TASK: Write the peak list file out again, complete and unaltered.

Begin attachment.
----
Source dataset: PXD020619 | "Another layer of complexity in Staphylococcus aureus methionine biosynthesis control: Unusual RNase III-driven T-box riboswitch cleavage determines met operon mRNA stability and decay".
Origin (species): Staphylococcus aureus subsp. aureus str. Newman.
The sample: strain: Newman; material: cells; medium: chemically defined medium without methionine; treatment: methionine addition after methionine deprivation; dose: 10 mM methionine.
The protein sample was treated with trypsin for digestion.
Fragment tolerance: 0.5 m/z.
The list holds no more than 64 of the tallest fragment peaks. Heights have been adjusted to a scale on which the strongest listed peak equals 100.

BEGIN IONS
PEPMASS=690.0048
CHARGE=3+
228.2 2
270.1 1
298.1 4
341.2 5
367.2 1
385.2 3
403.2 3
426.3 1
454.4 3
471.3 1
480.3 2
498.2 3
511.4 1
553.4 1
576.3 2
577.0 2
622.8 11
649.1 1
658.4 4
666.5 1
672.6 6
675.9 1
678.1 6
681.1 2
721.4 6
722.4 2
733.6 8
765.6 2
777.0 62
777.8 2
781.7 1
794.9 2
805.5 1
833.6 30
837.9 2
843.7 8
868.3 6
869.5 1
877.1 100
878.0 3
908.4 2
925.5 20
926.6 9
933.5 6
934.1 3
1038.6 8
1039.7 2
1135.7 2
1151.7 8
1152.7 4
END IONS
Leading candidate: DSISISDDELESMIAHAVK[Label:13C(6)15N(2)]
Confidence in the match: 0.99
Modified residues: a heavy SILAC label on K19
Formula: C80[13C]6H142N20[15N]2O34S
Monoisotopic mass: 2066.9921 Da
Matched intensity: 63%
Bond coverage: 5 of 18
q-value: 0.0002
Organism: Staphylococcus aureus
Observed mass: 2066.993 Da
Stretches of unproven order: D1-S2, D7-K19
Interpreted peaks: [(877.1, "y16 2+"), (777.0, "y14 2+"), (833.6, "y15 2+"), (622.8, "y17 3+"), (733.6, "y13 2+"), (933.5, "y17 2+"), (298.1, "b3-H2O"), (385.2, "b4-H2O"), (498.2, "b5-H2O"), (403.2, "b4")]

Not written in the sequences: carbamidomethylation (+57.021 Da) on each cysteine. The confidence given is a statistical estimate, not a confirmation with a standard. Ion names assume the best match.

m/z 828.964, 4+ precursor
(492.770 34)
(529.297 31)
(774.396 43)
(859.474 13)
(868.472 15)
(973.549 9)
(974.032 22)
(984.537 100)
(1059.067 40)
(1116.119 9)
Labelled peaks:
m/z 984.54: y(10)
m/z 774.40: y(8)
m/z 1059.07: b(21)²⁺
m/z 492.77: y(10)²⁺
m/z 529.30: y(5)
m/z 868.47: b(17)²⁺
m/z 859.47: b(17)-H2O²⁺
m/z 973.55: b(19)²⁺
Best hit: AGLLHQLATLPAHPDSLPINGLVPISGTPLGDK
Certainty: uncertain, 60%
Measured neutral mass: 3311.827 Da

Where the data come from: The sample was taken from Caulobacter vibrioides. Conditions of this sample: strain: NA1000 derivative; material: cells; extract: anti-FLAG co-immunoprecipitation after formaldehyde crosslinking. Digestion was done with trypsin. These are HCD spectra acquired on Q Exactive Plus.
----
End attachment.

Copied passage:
Source dataset: PXD020619 | "Another layer of complexity in Staphylococcus aureus methionine biosynthesis control: Unusual RNase III-driven T-box riboswitch cleavage determines met operon mRNA stability and decay".
Origin (species): Staphylococcus aureus subsp. aureus str. Newman.
The sample: strain: Newman; material: cells; medium: chemically defined medium without methionine; treatment: methionine addition after methionine deprivation; dose: 10 mM methionine.
The protein sample was treated with trypsin for digestion.
Fragment tolerance: 0.5 m/z.
The list holds no more than 64 of the tallest fragment peaks. Heights have been adjusted to a scale on which the strongest listed peak equals 100.

BEGIN IONS
PEPMASS=690.0048
CHARGE=3+
228.2 2
270.1 1
298.1 4
341.2 5
367.2 1
385.2 3
403.2 3
426.3 1
454.4 3
471.3 1
480.3 2
498.2 3
511.4 1
553.4 1
576.3 2
577.0 2
622.8 11
649.1 1
658.4 4
666.5 1
672.6 6
675.9 1
678.1 6
681.1 2
721.4 6
722.4 2
733.6 8
765.6 2
777.0 62
777.8 2
781.7 1
794.9 2
805.5 1
833.6 30
837.9 2
843.7 8
868.3 6
869.5 1
877.1 100
878.0 3
908.4 2
925.5 20
926.6 9
933.5 6
934.1 3
1038.6 8
1039.7 2
1135.7 2
1151.7 8
1152.7 4
END IONS
Leading candidate: DSISISDDELESMIAHAVK[Label:13C(6)15N(2)]
Confidence in the match: 0.99
Modified residues: a heavy SILAC label on K19
Formula: C80[13C]6H142N20[15N]2O34S
Monoisotopic mass: 2066.9921 Da
Matched intensity: 63%
Bond coverage: 5 of 18
q-value: 0.0002
Organism: Staphylococcus aureus
Observed mass: 2066.993 Da
Stretches of unproven order: D1-S2, D7-K19
Interpreted peaks: [(877.1, "y16 2+"), (777.0, "y14 2+"), (833.6, "y15 2+"), (622.8, "y17 3+"), (733.6, "y13 2+"), (933.5, "y17 2+"), (298.1, "b3-H2O"), (385.2, "b4-H2O"), (498.2, "b5-H2O"), (403.2, "b4")]

Not written in the sequences: carbamidomethylation (+57.021 Da) on each cysteine. The confidence given is a statistical estimate, not a confirmation with a standard. Ion names assume the best match.

m/z 828.964, 4+ precursor
(492.770 34)
(529.297 31)
(774.396 43)
(859.474 13)
(868.472 15)
(973.549 9)
(974.032 22)
(984.537 100)
(1059.067 40)
(1116.119 9)
Labelled peaks:
m/z 984.54: y(10)
m/z 774.40: y(8)
m/z 1059.07: b(21)²⁺
m/z 492.77: y(10)²⁺
m/z 529.30: y(5)
m/z 868.47: b(17)²⁺
m/z 859.47: b(17)-H2O²⁺
m/z 973.55: b(19)²⁺
Best hit: AGLLHQLATLPAHPDSLPINGLVPISGTPLGDK
Certainty: uncertain, 60%
Measured neutral mass: 3311.827 Da

Where the data come from: The sample was taken from Caulobacter vibrioides. Conditions of this sample: strain: NA1000 derivative; material: cells; extract: anti-FLAG co-immunoprecipitation after formaldehyde crosslinking. Digestion was done with trypsin. These are HCD spectra acquired on Q Exactive Plus.